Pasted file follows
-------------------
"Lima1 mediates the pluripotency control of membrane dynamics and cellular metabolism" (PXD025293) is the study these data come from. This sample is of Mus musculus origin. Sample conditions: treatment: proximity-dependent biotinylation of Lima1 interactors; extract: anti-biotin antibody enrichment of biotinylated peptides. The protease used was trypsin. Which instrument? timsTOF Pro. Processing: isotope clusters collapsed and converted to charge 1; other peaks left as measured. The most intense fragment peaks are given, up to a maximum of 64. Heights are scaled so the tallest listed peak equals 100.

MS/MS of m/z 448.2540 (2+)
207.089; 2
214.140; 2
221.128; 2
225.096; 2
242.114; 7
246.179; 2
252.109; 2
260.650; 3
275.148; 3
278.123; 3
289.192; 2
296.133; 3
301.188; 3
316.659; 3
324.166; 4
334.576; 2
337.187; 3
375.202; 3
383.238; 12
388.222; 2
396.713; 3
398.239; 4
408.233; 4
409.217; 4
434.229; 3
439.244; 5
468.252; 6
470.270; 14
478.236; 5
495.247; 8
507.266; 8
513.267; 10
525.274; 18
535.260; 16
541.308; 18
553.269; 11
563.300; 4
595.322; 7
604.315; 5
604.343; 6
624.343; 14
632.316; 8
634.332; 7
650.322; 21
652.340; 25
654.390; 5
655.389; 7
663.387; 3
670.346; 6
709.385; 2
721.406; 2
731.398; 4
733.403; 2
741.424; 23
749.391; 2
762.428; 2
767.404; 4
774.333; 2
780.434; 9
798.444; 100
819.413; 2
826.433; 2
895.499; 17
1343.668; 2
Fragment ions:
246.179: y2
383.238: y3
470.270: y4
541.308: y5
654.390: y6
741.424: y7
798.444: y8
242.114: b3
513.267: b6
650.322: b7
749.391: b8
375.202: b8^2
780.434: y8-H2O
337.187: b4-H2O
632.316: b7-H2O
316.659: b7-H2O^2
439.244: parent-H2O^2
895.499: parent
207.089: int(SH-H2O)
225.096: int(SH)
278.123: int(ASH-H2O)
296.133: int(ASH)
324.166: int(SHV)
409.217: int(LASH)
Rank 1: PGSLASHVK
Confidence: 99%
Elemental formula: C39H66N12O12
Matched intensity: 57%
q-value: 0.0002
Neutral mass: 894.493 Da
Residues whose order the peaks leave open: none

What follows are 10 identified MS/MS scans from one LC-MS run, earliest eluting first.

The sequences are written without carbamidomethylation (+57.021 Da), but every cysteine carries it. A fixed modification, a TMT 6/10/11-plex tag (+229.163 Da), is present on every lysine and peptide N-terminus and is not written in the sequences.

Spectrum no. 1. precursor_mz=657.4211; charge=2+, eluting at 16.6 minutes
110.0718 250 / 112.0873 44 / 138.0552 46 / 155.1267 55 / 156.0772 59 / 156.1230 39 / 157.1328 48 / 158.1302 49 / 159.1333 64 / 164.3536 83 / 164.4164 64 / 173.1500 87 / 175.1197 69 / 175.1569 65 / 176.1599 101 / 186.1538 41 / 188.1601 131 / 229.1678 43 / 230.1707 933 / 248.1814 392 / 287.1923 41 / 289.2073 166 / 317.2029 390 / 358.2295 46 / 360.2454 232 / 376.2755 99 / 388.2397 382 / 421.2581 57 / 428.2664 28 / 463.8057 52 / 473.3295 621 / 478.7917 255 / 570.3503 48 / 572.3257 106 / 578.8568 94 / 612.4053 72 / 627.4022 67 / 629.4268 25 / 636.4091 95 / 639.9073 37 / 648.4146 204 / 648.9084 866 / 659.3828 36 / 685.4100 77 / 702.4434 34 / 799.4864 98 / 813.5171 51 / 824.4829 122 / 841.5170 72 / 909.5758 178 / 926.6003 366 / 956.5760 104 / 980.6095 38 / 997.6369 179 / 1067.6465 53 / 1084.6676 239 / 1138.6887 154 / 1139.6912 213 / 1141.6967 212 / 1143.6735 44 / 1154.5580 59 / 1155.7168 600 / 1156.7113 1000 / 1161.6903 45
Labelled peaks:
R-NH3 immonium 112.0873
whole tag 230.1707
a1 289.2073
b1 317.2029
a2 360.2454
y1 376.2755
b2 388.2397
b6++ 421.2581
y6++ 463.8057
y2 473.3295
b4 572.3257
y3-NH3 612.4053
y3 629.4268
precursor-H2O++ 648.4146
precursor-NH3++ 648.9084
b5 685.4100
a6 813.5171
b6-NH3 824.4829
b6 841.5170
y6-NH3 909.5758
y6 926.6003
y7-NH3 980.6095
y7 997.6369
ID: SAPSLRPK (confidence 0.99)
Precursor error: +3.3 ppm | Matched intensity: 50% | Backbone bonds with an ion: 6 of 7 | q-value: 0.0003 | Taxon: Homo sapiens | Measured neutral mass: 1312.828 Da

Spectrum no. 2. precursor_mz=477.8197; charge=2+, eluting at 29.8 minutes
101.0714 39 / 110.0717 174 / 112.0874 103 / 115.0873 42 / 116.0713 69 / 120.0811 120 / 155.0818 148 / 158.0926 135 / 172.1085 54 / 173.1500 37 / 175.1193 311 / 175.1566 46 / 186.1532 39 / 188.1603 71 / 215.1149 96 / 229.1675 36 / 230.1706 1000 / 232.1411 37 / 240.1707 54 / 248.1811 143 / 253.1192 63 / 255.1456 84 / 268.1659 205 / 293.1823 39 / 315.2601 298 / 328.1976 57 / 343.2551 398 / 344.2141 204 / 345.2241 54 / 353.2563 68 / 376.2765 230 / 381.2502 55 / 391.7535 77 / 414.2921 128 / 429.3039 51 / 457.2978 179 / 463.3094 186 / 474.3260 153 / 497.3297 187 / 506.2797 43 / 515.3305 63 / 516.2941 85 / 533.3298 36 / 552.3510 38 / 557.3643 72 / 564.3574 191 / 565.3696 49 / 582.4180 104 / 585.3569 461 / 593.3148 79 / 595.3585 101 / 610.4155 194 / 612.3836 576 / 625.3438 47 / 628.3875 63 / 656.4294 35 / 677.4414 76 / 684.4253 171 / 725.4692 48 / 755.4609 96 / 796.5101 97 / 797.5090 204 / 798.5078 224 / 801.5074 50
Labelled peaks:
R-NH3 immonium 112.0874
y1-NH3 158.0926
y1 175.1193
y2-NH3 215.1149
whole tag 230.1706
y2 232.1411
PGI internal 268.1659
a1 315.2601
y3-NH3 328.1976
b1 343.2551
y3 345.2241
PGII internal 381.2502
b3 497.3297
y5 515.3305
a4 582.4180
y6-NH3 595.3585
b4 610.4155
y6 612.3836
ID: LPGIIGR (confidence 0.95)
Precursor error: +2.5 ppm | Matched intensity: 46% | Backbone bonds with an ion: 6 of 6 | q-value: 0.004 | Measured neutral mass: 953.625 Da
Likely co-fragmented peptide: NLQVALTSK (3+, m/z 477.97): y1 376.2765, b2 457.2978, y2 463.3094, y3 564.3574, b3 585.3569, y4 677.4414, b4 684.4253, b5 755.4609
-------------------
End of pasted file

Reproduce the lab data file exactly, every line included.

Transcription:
"Lima1 mediates the pluripotency control of membrane dynamics and cellular metabolism" (PXD025293) is the study these data come from. This sample is of Mus musculus origin. Sample conditions: treatment: proximity-dependent biotinylation of Lima1 interactors; extract: anti-biotin antibody enrichment of biotinylated peptides. The protease used was trypsin. Which instrument? timsTOF Pro. Processing: isotope clusters collapsed and converted to charge 1; other peaks left as measured. The most intense fragment peaks are given, up to a maximum of 64. Heights are scaled so the tallest listed peak equals 100.

MS/MS of m/z 448.2540 (2+)
207.089; 2
214.140; 2
221.128; 2
225.096; 2
242.114; 7
246.179; 2
252.109; 2
260.650; 3
275.148; 3
278.123; 3
289.192; 2
296.133; 3
301.188; 3
316.659; 3
324.166; 4
334.576; 2
337.187; 3
375.202; 3
383.238; 12
388.222; 2
396.713; 3
398.239; 4
408.233; 4
409.217; 4
434.229; 3
439.244; 5
468.252; 6
470.270; 14
478.236; 5
495.247; 8
507.266; 8
513.267; 10
525.274; 18
535.260; 16
541.308; 18
553.269; 11
563.300; 4
595.322; 7
604.315; 5
604.343; 6
624.343; 14
632.316; 8
634.332; 7
650.322; 21
652.340; 25
654.390; 5
655.389; 7
663.387; 3
670.346; 6
709.385; 2
721.406; 2
731.398; 4
733.403; 2
741.424; 23
749.391; 2
762.428; 2
767.404; 4
774.333; 2
780.434; 9
798.444; 100
819.413; 2
826.433; 2
895.499; 17
1343.668; 2
Fragment ions:
246.179: y2
383.238: y3
470.270: y4
541.308: y5
654.390: y6
741.424: y7
798.444: y8
242.114: b3
513.267: b6
650.322: b7
749.391: b8
375.202: b8^2
780.434: y8-H2O
337.187: b4-H2O
632.316: b7-H2O
316.659: b7-H2O^2
439.244: parent-H2O^2
895.499: parent
207.089: int(SH-H2O)
225.096: int(SH)
278.123: int(ASH-H2O)
296.133: int(ASH)
324.166: int(SHV)
409.217: int(LASH)
Rank 1: PGSLASHVK
Confidence: 99%
Elemental formula: C39H66N12O12
Matched intensity: 57%
q-value: 0.0002
Neutral mass: 894.493 Da
Residues whose order the peaks leave open: none

What follows are 10 identified MS/MS scans from one LC-MS run, earliest eluting first.

The sequences are written without carbamidomethylation (+57.021 Da), but every cysteine carries it. A fixed modification, a TMT 6/10/11-plex tag (+229.163 Da), is present on every lysine and peptide N-terminus and is not written in the sequences.

Spectrum no. 1. precursor_mz=657.4211; charge=2+, eluting at 16.6 minutes
110.0718 250 / 112.0873 44 / 138.0552 46 / 155.1267 55 / 156.0772 59 / 156.1230 39 / 157.1328 48 / 158.1302 49 / 159.1333 64 / 164.3536 83 / 164.4164 64 / 173.1500 87 / 175.1197 69 / 175.1569 65 / 176.1599 101 / 186.1538 41 / 188.1601 131 / 229.1678 43 / 230.1707 933 / 248.1814 392 / 287.1923 41 / 289.2073 166 / 317.2029 390 / 358.2295 46 / 360.2454 232 / 376.2755 99 / 388.2397 382 / 421.2581 57 / 428.2664 28 / 463.8057 52 / 473.3295 621 / 478.7917 255 / 570.3503 48 / 572.3257 106 / 578.8568 94 / 612.4053 72 / 627.4022 67 / 629.4268 25 / 636.4091 95 / 639.9073 37 / 648.4146 204 / 648.9084 866 / 659.3828 36 / 685.4100 77 / 702.4434 34 / 799.4864 98 / 813.5171 51 / 824.4829 122 / 841.5170 72 / 909.5758 178 / 926.6003 366 / 956.5760 104 / 980.6095 38 / 997.6369 179 / 1067.6465 53 / 1084.6676 239 / 1138.6887 154 / 1139.6912 213 / 1141.6967 212 / 1143.6735 44 / 1154.5580 59 / 1155.7168 600 / 1156.7113 1000 / 1161.6903 45
Labelled peaks:
R-NH3 immonium 112.0873
whole tag 230.1707
a1 289.2073
b1 317.2029
a2 360.2454
y1 376.2755
b2 388.2397
b6++ 421.2581
y6++ 463.8057
y2 473.3295
b4 572.3257
y3-NH3 612.4053
y3 629.4268
precursor-H2O++ 648.4146
precursor-NH3++ 648.9084
b5 685.4100
a6 813.5171
b6-NH3 824.4829
b6 841.5170
y6-NH3 909.5758
y6 926.6003
y7-NH3 980.6095
y7 997.6369
ID: SAPSLRPK (confidence 0.99)
Precursor error: +3.3 ppm | Matched intensity: 50% | Backbone bonds with an ion: 6 of 7 | q-value: 0.0003 | Taxon: Homo sapiens | Measured neutral mass: 1312.828 Da

Spectrum no. 2. precursor_mz=477.8197; charge=2+, eluting at 29.8 minutes
101.0714 39 / 110.0717 174 / 112.0874 103 / 115.0873 42 / 116.0713 69 / 120.0811 120 / 155.0818 148 / 158.0926 135 / 172.1085 54 / 173.1500 37 / 175.1193 311 / 175.1566 46 / 186.1532 39 / 188.1603 71 / 215.1149 96 / 229.1675 36 / 230.1706 1000 / 232.1411 37 / 240.1707 54 / 248.1811 143 / 253.1192 63 / 255.1456 84 / 268.1659 205 / 293.1823 39 / 315.2601 298 / 328.1976 57 / 343.2551 398 / 344.2141 204 / 345.2241 54 / 353.2563 68 / 376.2765 230 / 381.2502 55 / 391.7535 77 / 414.2921 128 / 429.3039 51 / 457.2978 179 / 463.3094 186 / 474.3260 153 / 497.3297 187 / 506.2797 43 / 515.3305 63 / 516.2941 85 / 533.3298 36 / 552.3510 38 / 557.3643 72 / 564.3574 191 / 565.3696 49 / 582.4180 104 / 585.3569 461 / 593.3148 79 / 595.3585 101 / 610.4155 194 / 612.3836 576 / 625.3438 47 / 628.3875 63 / 656.4294 35 / 677.4414 76 / 684.4253 171 / 725.4692 48 / 755.4609 96 / 796.5101 97 / 797.5090 204 / 798.5078 224 / 801.5074 50
Labelled peaks:
R-NH3 immonium 112.0874
y1-NH3 158.0926
y1 175.1193
y2-NH3 215.1149
whole tag 230.1706
y2 232.1411
PGI internal 268.1659
a1 315.2601
y3-NH3 328.1976
b1 343.2551
y3 345.2241
PGII internal 381.2502
b3 497.3297
y5 515.3305
a4 582.4180
y6-NH3 595.3585
b4 610.4155
y6 612.3836
ID: LPGIIGR (confidence 0.95)
Precursor error: +2.5 ppm | Matched intensity: 46% | Backbone bonds with an ion: 6 of 6 | q-value: 0.004 | Measured neutral mass: 953.625 Da
Likely co-fragmented peptide: NLQVALTSK (3+, m/z 477.97): y1 376.2765, b2 457.2978, y2 463.3094, y3 564.3574, b3 585.3569, y4 677.4414, b4 684.4253, b5 755.4609